[24/96] AC/DC - Back In Black (1980) - 2003, Vinyl Rip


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[24/96] AC/DC - Back In Black (1980) - 2003, Vinyl Rip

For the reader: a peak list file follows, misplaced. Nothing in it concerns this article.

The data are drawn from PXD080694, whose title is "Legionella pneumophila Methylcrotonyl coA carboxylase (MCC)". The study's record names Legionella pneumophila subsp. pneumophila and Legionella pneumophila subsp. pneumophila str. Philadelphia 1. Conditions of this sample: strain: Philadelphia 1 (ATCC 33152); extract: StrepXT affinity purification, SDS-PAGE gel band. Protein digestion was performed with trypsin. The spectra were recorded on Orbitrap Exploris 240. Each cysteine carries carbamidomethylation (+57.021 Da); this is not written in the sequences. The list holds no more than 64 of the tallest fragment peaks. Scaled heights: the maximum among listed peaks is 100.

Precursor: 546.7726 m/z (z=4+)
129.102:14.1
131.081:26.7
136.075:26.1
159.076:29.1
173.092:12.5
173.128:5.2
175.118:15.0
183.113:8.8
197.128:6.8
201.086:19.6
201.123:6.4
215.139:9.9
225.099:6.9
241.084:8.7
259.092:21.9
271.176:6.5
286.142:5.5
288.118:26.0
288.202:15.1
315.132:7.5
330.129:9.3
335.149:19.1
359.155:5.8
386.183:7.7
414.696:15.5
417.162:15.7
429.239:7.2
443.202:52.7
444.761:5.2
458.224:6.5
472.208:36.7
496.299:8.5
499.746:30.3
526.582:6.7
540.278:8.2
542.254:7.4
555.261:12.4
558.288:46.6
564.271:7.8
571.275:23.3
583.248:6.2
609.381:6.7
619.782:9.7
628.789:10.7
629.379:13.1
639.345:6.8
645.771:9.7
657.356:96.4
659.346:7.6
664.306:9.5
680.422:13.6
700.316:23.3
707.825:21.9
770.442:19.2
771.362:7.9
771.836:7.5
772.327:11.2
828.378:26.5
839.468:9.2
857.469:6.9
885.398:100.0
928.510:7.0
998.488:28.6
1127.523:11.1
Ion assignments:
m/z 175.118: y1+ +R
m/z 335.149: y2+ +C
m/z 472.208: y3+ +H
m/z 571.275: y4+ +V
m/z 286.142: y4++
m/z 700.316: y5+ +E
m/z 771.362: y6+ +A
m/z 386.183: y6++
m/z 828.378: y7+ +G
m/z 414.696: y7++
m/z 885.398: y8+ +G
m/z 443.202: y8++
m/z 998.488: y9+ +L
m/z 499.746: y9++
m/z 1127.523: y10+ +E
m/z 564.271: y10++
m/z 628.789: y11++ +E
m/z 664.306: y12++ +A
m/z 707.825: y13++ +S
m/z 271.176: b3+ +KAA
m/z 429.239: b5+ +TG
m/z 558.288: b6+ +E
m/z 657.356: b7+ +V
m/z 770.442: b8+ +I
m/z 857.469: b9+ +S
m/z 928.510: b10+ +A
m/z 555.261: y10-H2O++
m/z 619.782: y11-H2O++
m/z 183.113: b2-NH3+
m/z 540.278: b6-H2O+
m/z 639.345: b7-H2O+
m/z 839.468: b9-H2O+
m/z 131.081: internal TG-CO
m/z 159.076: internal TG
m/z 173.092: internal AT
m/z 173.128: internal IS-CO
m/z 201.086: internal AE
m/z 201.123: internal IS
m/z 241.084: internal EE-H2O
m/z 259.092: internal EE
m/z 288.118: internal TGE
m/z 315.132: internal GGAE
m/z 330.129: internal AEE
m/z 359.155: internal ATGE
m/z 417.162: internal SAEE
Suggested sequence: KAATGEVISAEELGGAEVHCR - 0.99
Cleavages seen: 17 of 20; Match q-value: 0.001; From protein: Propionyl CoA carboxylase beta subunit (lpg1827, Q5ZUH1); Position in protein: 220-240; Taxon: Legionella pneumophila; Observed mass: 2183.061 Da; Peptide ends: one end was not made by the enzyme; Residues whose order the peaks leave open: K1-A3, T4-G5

AC/DC ‎- Back In Black (1980) - 2003 Epic - E 80207, USA, Remastered, Reissue LP, Vinyl Rip, 24/96, FLAC (tracks+.cue) Rip by aksman Side 1 A1 - Hells Bells (5:10} A2 - Shoot To Thrill (5:17) A3 - What Do You Do For Money Honey (3:36) A4 - Given The Dog A Bone (3:31) A5 - Let Me Put My Love Into You (4:12) Side 2 B1 - Back In Black (4:17) B2 - You Shook Me All Night Long (3:29) B3 - Have A Drink On Me (4:01) B4 - Shake A Leg (4:04) B5 - Rock And Roll Ain't Noise Pollution (4:12) Credits Bass – Cliff Williams Drums – Phil Rudd Lead Guitar – Angus Young Rhythm Guitar – Malcolm Young Vocals – Brian Johnson Written-By – Young, Johnson, Young* Engineer – Tony Platt Engineer [Assistant] – Benji Armbrister*, Jack Newber* Engineer [Mixing] – Brad Samuelsohn Producer – Robert John "Mutt" Lange* Remastered By – George Marino Written-By – Young*, Johnson*, Young* Notes 180 Gram Vinyl Pressing. Remastered from the original master tapes by George Marino at Sterling Sound Embossed artwork on sleeve. Originally released as Atlantic 16018 on July 25, 1980 Barcode and Other Identifiers Barcode: 6 9699-80207-1 9 Technical Informations Hannl"limited" Record Cleaning Machine with Rotating Brush Music Hall MMF 9.1 Turntable Tonearm Pro-Ject 9cc Evo with Pure Silver Wires Nagaoka MP-500 Brocksieper Phonomax (Tube Phono-PreAmp) E-MU 0404 external USB 2.0 Audiointerface Silent Wire NF 5 Wavelab 6.1 recording software iZotope RX Advanced 2.0 Vacuum Cleaning > TT > Brocksieper Phonomax > Laptop > Wavelab 6.1 (24/192) > manual click removal analyze (no clipping, no DC Bias offset) > split into individual Tracks > resampling and dither to 24/96 with iZotope RX Advanced > FLAC encoded (Vers. 1.21) No silence been removed, please burn gapless to match original tracklayout. Personal Note (from aksman) With my vinyl transfers, I try to catch the whole beauty of vinyl records; therefore I don't use any post- processing or any sound improvement. What you get is a clear and flat transfer. For getting a clear sound, I'll do an extended washing of each record with my RCM, which can take up to 30 minutes brushing on each side. Resistant ticks and clicks I try to remove as good as possible, but the priority is not to lose any musical information in the process. Surface noises, as long they are not too high, are left in place. Only on bad pressings or on records recorded at extremely low levels do I use a fade in-/-out. As John Peel said, "Life is full of surface noises." In some cases this means that I have to make a compromise.... The result has to pass my personal quality criteria, which is IMO quite high.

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